On 29 December 2021, a data subject filed a complaint with the Belgian Data Protection Authority (BDPA) due to the receipt of a direct marketing e-mail from a company which he had not been a customer for two years. Was the company allowed to send direct marketing e-mails to former customers without consent? We explain the situation below based on the applicable legal rules and GBA decision 117/2022 of 26 July 2022.
What had happened? A company sent a marketing e-mail to an ex-customer regarding a new telecom brand under the responsibility of the same company. But the person concerned had not been a customer of the company for about two years and he was not using the new telecom brand.
Nevertheless, as an ex-customer, the individual received marketing e-mails regarding the new telecom brand. He was obviously not happy with this and filed an objection to the company and also requested access to his personal data. The company upheld his objection and also provided him with a list of his personal data. The company informed him that his e-mail address was being processed based on its legitimate interest.
The data subject considered that the company could not process his personal data based on its legitimate interest and filed a complaint with the Belgian Data Protection Authority on 29 December 2021.
Before we go into the decision of the Belgian Data Protection Authority, we will first explain below what the law says about sending direct marketing by e-mail.
For sending direct marketing e-mails, the sender must first obtain the prior consent of the recipient. This follows from Article XII.13, §1 of the Economic Law Code: "The use of electronic mail for advertising is prohibited without the prior, free, specific and informed consent of the addressee of the messages." (free translation)
It is up to the sender of the marketing e-mails to prove that this permission was obtained in a valid way (e.g. by logging). Please note that it is not allowed to send an e-mail to obtain such consent, because such an e-mail is also considered a marketing e-mail in itself.
To be clear, this rule only applies to "marketing" e-mails that are usually sent in bulk. Obviously, the sending of a personal e-mail does not require the prior consent of the recipient. But the threshold to speak of a "marketing" e-mail is relatively low. In principle, it concerns every e-mail that aims to promote products or services in any way.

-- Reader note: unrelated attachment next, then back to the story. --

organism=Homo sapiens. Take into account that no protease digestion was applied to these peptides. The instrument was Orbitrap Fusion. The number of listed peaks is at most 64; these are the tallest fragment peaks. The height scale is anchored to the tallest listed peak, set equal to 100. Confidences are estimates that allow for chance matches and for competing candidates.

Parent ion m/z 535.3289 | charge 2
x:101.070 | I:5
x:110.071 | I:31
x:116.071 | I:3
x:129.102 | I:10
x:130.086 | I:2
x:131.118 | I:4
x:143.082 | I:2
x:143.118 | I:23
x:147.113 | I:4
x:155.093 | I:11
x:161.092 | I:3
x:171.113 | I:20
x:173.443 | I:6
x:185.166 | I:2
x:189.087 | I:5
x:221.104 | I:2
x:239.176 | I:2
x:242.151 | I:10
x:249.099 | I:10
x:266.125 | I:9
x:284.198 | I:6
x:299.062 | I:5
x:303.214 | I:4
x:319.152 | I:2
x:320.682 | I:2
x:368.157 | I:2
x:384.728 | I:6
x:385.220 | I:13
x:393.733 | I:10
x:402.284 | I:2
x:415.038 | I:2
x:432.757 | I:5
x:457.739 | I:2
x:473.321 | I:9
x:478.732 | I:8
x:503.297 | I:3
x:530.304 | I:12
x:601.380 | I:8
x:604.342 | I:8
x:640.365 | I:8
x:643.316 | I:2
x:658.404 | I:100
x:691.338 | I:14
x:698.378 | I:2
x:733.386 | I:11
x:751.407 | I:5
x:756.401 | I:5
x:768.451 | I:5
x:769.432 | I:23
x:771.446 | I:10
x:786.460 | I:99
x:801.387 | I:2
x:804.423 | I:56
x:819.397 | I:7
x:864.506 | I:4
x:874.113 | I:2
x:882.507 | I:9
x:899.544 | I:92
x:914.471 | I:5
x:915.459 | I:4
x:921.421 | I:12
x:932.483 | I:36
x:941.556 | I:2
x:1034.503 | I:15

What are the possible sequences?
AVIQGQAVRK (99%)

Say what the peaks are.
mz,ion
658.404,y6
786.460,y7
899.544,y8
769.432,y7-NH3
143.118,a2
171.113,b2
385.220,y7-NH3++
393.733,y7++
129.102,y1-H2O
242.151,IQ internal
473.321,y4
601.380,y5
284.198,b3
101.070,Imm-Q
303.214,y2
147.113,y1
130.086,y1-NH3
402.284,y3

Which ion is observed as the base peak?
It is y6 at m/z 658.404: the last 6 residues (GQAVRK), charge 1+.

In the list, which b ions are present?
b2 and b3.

For example, e-mails that are usually considered as marketing:
The consent for sending marketing e-mails is not required - under certain conditions - for sending marketing to existing customers. This is the so-called soft opt-in and is an exception to the principle of prior consent for sending marketing emails.
Still, there are some conditions for applying the soft opt-in:
It must be marketing to existing customers. However, it is unclear when someone is to be considered an existing customer. Must there have been a payment for a product or service? Is someone no longer considered a customer as soon as he/she stops the service? How long after a one-off sale does someone remain a customer? Must there be periodic purchases? These are all questions that must be answered in concrete terms.
The e-mail address must have been obtained directly from the customer. In other words, it cannot be, for example, e-mail addresses purchased from a data broker.
Within the framework of a sale
The e-mail address must have been obtained in the context of a sale of a product or service. However, it is unclear whether the soft opt-in can also be applied in the pre-contractual phase. Caution is recommended in this case.
Own products or services
It must be about marketing products and services that the company itself provides. It must therefore concern its own products and services and not those of another company (or data controller).
Similar products or services
The products and services promoted must be similar to those already purchased or services already provided. This criterion is filled in according to the reasonable expectations of the person concerned. For example, the range of similar products or services will be greater at a supermarket than at a specialist shop.
Ability to object
When collecting the e-mail address, the data subject should have the possibility to object to the application of the soft opt-in, for instance by ticking a box that he/she does not wish to receive marketing e-mails. Of course, it must also always be possible to unsubscribe at a later stage (just as with the opt-in).
(Royal Decree of 4 April 2003 regulating the sending of advertisements by electronic mail)
If the above conditions are fulfilled, marketing e-mails based on the soft opt-in can be sent without the need for prior consent (opt-in). The sender of the marketing e-mail then invokes legitimate interest as a legal ground for processing the e-mail address when sending such e-mail.
In decision 117/2022 of 26 July 2022, the Litigation Chamber ruled that the person's complaint contained no, or insufficient, elements that could lead to a conviction of the company. The Litigation Chamber decided not to proceed to a hearing on the merits and therefore dismissed the complaint for technical reasons.
The Litigation Chamber did not follow the data subject's position for the following reasons:
From this case, the following should be remembered:
Moreover, it is not clear from the decision to close the case whether the conditions for applying the soft opt-in were met by the company. For example, it is not known for which services the person concerned was a customer of the company and whether those services can be considered similar to the new digital telecoms brand of the same company.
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